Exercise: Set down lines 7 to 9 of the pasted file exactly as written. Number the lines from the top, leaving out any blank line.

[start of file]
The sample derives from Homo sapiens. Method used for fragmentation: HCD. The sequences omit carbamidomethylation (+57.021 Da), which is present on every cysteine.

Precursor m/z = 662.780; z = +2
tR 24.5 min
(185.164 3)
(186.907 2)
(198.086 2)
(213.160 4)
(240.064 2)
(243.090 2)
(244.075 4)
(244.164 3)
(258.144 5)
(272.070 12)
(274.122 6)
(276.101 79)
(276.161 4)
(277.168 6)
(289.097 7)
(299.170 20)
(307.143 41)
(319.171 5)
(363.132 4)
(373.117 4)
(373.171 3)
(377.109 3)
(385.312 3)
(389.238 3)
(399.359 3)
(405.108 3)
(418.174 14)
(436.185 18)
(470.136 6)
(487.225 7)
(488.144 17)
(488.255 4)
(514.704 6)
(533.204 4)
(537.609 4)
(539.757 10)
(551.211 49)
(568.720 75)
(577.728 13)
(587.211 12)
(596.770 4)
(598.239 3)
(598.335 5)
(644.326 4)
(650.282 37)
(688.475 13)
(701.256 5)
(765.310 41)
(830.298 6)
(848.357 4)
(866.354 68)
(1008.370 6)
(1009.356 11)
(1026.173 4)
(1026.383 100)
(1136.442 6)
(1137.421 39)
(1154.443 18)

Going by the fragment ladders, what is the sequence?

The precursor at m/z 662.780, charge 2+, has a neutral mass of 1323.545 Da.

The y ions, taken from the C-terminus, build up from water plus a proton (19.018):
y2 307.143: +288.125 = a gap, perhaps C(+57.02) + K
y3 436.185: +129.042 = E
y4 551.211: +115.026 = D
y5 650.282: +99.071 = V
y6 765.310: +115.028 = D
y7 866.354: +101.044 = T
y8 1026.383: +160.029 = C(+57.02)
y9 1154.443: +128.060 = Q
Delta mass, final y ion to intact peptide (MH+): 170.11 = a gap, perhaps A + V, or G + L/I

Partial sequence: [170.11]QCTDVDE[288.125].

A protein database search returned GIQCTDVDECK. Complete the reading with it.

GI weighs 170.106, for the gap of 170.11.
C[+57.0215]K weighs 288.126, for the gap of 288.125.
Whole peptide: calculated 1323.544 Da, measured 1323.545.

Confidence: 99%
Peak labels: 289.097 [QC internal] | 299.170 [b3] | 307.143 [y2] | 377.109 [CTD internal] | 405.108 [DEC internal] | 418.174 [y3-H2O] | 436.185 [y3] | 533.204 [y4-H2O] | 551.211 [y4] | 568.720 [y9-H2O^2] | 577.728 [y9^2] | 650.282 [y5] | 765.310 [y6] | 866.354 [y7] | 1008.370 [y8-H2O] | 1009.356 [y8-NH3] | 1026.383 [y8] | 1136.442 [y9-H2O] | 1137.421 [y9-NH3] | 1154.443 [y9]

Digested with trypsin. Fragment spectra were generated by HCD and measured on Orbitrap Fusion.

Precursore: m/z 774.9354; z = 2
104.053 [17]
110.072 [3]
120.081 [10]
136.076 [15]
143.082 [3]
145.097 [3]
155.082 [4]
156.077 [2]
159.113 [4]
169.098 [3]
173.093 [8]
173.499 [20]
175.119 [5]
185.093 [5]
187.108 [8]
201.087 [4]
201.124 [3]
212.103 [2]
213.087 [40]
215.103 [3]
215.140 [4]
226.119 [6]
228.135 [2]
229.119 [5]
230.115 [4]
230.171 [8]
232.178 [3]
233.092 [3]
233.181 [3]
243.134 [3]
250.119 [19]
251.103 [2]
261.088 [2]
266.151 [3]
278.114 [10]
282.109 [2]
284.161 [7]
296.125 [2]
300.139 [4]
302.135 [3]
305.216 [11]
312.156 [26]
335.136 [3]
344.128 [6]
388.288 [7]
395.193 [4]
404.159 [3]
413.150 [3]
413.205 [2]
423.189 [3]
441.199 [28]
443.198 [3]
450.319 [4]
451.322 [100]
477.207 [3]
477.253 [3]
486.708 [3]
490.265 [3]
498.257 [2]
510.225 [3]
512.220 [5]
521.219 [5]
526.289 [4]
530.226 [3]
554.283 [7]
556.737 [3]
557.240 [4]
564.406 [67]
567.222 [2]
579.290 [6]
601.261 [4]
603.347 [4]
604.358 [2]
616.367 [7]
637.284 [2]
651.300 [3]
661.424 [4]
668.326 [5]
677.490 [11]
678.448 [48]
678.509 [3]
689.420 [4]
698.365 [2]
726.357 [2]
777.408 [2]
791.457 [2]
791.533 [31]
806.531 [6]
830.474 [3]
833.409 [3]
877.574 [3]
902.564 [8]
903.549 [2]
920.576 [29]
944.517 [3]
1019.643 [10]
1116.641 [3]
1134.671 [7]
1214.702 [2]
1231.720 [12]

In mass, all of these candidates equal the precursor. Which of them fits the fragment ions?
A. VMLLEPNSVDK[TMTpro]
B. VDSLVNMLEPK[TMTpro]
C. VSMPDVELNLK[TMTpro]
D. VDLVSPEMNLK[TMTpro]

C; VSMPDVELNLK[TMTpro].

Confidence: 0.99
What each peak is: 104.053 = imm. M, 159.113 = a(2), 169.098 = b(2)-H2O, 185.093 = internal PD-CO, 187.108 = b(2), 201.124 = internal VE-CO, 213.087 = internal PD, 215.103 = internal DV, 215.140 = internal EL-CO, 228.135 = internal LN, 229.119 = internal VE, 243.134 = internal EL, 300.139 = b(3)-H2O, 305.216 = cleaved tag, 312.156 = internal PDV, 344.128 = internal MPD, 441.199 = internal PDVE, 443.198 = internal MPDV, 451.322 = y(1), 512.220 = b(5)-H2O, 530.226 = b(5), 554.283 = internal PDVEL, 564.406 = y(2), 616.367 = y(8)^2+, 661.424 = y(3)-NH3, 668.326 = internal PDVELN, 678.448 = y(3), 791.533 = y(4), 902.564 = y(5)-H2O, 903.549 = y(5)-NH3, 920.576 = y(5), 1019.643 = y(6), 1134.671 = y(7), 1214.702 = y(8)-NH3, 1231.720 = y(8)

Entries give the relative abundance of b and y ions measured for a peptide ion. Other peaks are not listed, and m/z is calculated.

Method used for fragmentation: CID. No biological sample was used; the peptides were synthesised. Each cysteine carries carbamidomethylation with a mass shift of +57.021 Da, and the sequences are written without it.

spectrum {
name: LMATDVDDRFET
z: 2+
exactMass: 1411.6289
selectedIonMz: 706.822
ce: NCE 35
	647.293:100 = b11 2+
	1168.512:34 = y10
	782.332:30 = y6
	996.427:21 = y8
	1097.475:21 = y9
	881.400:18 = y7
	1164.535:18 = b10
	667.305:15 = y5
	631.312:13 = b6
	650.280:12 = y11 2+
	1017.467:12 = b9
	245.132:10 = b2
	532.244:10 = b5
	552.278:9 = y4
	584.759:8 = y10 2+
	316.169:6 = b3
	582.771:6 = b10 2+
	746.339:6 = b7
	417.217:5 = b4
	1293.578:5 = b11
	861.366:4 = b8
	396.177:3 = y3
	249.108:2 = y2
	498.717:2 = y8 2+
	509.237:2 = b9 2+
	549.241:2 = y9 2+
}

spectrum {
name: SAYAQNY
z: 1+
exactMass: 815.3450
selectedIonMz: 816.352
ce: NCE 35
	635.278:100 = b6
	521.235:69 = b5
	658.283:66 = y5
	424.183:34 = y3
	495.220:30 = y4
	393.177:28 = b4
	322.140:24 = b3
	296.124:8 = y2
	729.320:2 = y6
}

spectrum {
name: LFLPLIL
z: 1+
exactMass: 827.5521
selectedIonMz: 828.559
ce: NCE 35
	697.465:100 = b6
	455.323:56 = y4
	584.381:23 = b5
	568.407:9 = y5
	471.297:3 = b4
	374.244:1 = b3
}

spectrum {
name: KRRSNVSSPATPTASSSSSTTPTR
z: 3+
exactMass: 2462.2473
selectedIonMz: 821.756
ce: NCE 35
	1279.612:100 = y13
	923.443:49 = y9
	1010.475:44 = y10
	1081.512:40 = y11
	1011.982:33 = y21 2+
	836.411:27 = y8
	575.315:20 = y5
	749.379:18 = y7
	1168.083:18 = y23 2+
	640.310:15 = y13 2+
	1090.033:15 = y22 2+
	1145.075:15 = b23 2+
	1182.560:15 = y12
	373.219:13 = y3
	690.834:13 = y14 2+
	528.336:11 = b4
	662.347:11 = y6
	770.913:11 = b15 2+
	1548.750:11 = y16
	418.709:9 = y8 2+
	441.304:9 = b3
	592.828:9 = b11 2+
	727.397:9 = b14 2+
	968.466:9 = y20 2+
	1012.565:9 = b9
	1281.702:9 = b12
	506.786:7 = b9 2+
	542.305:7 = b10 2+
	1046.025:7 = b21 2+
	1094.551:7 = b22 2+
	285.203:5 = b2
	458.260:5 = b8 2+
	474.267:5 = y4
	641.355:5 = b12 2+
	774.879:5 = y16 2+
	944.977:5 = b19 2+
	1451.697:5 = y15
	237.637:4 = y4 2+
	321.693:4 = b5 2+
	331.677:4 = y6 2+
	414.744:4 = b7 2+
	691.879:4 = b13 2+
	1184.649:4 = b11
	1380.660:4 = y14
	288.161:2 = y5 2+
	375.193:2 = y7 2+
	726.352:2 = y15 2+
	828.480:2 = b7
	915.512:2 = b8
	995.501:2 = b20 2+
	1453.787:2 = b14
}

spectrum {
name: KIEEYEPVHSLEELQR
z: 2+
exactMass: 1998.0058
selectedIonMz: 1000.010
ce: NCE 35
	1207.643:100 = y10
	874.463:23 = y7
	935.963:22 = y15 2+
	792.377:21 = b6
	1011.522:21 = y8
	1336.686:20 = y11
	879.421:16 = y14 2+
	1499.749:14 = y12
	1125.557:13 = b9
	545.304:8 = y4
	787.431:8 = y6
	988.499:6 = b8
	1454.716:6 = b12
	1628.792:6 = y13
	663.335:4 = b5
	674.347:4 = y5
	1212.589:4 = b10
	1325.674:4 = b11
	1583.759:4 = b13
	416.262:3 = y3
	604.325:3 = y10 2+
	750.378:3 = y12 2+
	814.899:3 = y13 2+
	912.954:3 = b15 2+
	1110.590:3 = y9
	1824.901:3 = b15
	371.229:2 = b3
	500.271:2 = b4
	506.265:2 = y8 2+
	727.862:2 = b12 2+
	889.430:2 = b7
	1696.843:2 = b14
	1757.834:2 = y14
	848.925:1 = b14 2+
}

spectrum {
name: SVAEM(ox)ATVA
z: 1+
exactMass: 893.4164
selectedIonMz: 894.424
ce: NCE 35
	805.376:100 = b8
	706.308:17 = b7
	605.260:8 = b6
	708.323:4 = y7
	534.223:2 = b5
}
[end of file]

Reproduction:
(213.160 4)
(240.064 2)
(243.090 2)